So, What Is It That You Need To Get Into Recovery For?
Written By: Mark Smith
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Recovery? Isn't that for those guys who go to AA? I'm just a normal, non-chemically addicted guy, you say? Actually, recovery is a topic that potentially could apply to almost everybody. That word, "Recovery" is at the very heart and soul of all the work that we do here, including the marital therapy. In fact, if I had to boil down everything that we believe here at Family Tree to one single word, it would definitely be the word "Recovery." Simply put, recovery is knowing the cold hard truth about ourselves and whatever issues that we might have, and then, if you are motivated to do so, committing yourself wholeheartedly to work an effective program for relieving, reducing and resolving that condition. We believe that virtually everyone in our culture could benefit a great deal from the recovery process. In my opinion, very few people are completely healthy, emotionally. We have had a sexually addicted president, a bulimic princess, and a whole host of successful people brought up with either an alcoholic father or a father who abandoned them altogether. Most normal people have a whole lot of emotional baggage. Think about it. It is absolutely normal to come from a fairly dysfunctional family. How many truly great marriages lasting ten or more years are you personally aware of? It is the human condition to have some stuff - so, what is your stuff? In this article I will try to offer you a mental health check-up of sorts. This article is not for the squeamish of heart. Do not read on if you aren't open to some psychological surgery regarding some blind spots that you just might have.
What was your childhood like? No, I don't mean how much fun did you have playing in your neighborhood. I mean, what was the most painful thing that touched you in your family as you were growing up? Think about it; what memories are coming up for you? What was the unvarnished truth about your father and your mother as you were growing up? Your family photo might portray the perfect all American family, but what were the warts in your family? Every family has them.
It is a very rare person indeed who was not hurt in significant ways during childhood. Many people were hurt, but they don't allow themselves to really know about it. They cling to a somewhat childish blind loyalty to their parents. They don't want to know the truth; the myths are much less painful. It hurts too much to really examine painful childhood experiences. Many times folks who are in denial about their childhood experiences were in fact hurt more than they know in indirect and at times subtle ways by parents who were controlling, overly close, critical, uncommunicative, self-centered or just not present emotionally. Unfortunately, childhood issues are far from being old, dead or irrelevant. They will come up and haunt your life. The truth is that our childhood wounds affect us every day of our lives. Thankfully, we humans have an incredible ability to adapt, defend, cope and function creatively and productively in spite of the many ways in which we might have been damaged as children. Thank God for that. Most of us learn to make lemonade out of lemons in a variety of different proactive ways.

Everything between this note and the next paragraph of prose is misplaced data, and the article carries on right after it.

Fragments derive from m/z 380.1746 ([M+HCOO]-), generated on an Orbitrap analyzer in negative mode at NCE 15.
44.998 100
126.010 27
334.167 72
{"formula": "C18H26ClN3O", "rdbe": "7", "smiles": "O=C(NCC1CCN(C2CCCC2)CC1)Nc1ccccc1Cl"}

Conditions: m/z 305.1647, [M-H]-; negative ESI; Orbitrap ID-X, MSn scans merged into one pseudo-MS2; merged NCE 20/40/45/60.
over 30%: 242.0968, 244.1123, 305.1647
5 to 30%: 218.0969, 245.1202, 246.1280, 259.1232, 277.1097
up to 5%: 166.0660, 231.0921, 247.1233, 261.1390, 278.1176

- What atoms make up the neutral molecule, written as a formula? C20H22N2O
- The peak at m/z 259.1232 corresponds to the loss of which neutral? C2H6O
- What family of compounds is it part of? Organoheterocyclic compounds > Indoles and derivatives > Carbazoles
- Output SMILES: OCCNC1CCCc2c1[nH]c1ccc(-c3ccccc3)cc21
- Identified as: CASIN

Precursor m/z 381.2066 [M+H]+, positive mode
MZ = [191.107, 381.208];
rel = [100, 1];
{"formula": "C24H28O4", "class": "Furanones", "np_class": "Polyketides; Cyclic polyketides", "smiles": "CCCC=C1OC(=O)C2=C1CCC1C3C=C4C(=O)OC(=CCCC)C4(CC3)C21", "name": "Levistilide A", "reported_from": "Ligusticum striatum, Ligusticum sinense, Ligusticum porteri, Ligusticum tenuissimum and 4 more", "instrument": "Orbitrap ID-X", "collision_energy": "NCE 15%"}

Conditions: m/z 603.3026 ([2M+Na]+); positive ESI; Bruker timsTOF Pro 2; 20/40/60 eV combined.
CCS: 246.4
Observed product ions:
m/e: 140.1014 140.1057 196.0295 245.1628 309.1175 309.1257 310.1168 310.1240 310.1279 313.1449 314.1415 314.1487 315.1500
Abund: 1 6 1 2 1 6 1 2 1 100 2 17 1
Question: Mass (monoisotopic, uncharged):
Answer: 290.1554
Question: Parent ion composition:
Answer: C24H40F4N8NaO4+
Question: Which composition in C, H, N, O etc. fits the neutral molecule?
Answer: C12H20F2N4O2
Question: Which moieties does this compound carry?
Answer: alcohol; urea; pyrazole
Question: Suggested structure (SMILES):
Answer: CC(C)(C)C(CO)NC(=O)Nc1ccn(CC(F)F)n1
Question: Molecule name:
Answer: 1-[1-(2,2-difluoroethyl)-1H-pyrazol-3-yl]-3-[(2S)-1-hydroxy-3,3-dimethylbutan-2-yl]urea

The downside of defenses is that strong defense mechanisms also blind us to who we really are and just how we affect the people around us. Our childhood wounds and pain are also at the root of our addictive behaviors. They cause us to try to function in the world from behind thick psychological walls by either being rigid, controlling, oblivious, overly confident, and overly independent ("Counterdependent") or by being passive, insecure, too other-centered, too dependent, and too willing to compromise ourselves ("Codependent") or an unhealthy combination of the two. For many people, a time comes somewhere between the ages of 32 and 45 where they get so worn down by the consequences of their issues (especially on the battlefield of relationships) that they open a phone book and decide to give therapy a whirl. The purpose of this article is to maybe nudge you towards therapyland a few years earlier than you might have started. So, let's get more specific about the particular brand of your "stuff." I encourage you to try to be as open as possible as we examine the specific nature of your stuff.